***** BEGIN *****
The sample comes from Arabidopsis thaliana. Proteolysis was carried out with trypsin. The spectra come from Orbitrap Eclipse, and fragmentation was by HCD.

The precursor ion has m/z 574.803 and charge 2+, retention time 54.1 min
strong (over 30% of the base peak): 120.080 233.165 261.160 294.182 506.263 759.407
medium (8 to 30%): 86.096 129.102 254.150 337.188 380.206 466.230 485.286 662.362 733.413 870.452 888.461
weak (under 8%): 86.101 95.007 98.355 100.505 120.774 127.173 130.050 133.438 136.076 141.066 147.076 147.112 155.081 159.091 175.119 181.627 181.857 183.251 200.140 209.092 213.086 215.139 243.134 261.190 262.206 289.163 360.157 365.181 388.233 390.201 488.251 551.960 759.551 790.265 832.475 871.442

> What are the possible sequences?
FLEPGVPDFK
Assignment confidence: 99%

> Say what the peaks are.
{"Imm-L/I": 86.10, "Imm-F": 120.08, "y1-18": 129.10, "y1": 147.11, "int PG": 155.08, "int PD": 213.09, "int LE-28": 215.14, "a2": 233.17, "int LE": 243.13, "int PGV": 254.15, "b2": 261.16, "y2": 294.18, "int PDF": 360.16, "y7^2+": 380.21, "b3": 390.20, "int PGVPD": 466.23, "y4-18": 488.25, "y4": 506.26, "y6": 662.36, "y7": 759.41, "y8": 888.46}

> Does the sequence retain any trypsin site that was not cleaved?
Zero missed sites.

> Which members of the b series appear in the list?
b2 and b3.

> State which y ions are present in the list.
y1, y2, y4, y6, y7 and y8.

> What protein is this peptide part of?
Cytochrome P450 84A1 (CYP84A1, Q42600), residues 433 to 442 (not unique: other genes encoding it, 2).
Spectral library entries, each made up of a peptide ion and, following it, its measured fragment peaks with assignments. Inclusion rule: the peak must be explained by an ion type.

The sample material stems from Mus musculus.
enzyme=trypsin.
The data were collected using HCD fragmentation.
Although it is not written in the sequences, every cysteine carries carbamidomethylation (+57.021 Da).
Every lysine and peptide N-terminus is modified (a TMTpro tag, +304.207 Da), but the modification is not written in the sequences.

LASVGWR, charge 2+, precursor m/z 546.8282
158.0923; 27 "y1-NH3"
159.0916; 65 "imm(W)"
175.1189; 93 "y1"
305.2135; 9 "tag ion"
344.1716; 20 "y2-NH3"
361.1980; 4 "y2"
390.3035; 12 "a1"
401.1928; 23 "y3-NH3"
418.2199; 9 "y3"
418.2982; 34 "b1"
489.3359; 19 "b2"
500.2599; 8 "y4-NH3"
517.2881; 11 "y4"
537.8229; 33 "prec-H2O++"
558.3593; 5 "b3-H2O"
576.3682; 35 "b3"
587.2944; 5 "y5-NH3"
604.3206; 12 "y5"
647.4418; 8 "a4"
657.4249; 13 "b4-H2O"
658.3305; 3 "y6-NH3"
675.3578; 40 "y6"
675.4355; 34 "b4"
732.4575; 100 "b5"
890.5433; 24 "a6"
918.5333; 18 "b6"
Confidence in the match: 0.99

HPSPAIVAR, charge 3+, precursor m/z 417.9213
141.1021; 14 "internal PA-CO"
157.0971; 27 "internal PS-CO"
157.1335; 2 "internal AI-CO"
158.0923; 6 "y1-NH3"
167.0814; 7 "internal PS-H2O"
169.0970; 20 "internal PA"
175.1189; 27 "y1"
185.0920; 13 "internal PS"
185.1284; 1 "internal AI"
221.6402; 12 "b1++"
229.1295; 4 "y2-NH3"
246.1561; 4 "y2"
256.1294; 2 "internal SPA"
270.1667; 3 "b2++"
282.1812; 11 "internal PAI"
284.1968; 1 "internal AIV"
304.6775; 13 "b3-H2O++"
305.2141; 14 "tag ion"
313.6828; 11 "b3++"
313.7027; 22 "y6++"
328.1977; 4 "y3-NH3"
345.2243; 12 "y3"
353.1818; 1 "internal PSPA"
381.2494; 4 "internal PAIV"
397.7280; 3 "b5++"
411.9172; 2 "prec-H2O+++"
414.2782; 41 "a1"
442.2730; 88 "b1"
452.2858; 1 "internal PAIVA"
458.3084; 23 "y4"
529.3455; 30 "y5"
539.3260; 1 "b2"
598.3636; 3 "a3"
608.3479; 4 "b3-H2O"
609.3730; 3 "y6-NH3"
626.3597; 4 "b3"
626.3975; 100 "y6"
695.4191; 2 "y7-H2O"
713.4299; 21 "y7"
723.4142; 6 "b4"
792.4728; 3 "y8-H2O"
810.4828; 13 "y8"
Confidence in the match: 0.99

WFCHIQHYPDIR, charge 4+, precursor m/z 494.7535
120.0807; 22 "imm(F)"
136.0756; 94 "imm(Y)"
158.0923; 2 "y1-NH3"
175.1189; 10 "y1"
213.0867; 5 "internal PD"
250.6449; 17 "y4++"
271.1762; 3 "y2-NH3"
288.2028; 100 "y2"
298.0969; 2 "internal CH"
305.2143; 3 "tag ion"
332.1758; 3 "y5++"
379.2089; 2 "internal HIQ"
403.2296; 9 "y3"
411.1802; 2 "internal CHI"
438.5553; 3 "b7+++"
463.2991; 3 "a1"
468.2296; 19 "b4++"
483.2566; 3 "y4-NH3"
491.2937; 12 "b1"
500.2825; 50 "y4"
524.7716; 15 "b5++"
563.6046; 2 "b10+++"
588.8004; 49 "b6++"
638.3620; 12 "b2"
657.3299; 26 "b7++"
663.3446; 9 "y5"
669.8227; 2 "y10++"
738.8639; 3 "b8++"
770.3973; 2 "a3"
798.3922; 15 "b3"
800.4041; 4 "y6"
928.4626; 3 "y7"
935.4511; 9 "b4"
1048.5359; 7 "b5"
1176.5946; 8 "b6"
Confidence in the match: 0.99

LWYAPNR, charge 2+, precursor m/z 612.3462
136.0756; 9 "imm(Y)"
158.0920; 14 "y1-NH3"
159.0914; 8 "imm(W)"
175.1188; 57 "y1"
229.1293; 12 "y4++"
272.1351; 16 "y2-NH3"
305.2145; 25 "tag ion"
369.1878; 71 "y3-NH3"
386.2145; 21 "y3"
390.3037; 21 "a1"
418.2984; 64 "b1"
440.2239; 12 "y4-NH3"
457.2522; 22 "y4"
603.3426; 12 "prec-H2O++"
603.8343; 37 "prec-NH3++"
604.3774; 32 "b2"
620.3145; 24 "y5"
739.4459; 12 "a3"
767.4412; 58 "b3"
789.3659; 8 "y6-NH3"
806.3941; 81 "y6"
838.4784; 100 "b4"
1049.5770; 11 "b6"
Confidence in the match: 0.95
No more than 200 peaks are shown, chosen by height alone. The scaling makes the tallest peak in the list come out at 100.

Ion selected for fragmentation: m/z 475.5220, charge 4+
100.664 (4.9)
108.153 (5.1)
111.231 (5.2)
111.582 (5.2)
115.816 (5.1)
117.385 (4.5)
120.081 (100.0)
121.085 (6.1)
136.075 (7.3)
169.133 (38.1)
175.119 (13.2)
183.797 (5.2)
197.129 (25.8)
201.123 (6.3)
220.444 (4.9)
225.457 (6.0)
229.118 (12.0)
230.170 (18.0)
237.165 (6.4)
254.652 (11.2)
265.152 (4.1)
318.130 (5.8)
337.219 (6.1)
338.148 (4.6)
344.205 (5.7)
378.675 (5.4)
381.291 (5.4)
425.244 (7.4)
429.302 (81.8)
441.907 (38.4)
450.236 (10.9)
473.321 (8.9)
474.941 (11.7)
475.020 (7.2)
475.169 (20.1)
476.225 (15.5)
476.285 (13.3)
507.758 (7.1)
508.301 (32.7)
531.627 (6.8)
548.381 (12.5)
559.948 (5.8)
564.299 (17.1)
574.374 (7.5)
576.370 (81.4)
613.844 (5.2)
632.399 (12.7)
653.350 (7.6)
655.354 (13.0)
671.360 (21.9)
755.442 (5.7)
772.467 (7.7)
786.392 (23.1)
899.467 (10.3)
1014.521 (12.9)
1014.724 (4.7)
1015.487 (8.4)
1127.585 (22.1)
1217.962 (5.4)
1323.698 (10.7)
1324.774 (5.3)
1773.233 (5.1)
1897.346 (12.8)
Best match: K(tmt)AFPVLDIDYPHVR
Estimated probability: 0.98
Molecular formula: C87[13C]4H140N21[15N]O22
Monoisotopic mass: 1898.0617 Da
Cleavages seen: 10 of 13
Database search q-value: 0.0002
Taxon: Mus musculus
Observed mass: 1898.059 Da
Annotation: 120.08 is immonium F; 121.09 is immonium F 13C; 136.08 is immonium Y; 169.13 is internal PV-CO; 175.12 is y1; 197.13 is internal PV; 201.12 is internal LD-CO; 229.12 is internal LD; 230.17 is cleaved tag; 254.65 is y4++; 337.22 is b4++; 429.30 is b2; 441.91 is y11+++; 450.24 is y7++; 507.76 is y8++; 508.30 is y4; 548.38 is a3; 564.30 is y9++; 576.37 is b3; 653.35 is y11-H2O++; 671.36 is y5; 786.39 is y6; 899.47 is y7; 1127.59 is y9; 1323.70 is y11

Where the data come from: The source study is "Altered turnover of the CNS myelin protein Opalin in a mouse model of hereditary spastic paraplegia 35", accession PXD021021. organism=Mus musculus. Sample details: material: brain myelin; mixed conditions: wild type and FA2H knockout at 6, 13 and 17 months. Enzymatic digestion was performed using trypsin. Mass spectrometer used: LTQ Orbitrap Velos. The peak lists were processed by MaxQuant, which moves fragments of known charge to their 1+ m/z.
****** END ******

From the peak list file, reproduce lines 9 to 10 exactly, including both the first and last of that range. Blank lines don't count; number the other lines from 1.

> Say what the peaks are.
{"Imm-L/I": 86.10, "Imm-F": 120.08, "y1-18": 129.10, "y1": 147.11, "int PG": 155.08, "int PD": 213.09, "int LE-28": 215.14, "a2": 233.17, "int LE": 243.13, "int PGV": 254.15, "b2": 261.16, "y2": 294.18, "int PDF": 360.16, "y7^2+": 380.21, "b3": 390.20, "int PGVPD": 466.23, "y4-18": 488.25, "y4": 506.26, "y6": 662.36, "y7": 759.41, "y8": 888.46}